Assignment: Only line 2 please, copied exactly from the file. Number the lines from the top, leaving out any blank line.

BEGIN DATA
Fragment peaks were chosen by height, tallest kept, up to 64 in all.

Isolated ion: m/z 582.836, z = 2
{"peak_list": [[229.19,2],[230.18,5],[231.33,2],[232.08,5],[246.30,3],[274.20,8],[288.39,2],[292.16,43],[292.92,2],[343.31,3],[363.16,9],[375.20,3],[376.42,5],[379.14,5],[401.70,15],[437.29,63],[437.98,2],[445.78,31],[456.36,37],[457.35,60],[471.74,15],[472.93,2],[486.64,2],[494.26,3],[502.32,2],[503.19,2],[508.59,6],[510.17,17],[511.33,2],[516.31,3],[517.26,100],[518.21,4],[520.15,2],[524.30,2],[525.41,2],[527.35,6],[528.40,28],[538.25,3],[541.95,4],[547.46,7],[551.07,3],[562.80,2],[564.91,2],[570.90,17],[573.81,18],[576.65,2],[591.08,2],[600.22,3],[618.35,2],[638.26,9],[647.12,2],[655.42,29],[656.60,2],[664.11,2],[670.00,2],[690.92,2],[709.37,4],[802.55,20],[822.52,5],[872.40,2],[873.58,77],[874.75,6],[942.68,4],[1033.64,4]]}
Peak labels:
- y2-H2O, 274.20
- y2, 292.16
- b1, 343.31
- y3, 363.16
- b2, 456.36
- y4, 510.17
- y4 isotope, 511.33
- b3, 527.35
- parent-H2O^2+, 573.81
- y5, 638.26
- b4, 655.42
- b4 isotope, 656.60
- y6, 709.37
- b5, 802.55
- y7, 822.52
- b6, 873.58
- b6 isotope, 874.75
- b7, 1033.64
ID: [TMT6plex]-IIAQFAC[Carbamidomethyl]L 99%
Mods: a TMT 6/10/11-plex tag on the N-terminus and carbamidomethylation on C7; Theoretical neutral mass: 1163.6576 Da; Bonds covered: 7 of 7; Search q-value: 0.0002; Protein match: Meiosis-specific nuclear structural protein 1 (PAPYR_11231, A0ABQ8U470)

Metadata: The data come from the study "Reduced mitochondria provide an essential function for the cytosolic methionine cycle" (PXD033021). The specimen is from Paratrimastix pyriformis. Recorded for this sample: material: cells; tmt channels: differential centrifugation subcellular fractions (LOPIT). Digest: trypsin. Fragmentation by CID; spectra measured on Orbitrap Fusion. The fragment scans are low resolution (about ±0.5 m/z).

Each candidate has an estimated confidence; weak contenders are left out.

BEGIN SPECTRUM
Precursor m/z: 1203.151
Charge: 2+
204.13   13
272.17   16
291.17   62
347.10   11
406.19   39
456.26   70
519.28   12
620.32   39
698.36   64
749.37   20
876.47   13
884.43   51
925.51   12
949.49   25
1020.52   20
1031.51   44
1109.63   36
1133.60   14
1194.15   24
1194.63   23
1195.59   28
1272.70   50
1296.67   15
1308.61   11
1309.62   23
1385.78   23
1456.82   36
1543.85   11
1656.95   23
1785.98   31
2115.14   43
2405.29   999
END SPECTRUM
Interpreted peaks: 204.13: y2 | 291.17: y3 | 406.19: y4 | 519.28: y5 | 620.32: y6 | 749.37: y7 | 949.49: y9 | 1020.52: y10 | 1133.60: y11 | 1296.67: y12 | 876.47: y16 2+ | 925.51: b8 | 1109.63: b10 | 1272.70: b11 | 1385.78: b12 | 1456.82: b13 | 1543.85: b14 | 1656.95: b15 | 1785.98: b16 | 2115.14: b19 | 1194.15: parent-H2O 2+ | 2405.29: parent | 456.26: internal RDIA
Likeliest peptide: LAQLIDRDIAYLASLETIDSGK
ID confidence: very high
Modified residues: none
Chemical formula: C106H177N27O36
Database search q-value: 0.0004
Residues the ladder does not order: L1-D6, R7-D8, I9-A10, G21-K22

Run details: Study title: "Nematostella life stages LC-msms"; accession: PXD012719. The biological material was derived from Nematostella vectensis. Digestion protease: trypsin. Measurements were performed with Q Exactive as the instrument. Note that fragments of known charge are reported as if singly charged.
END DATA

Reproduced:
Isolated ion: m/z 582.836, z = 2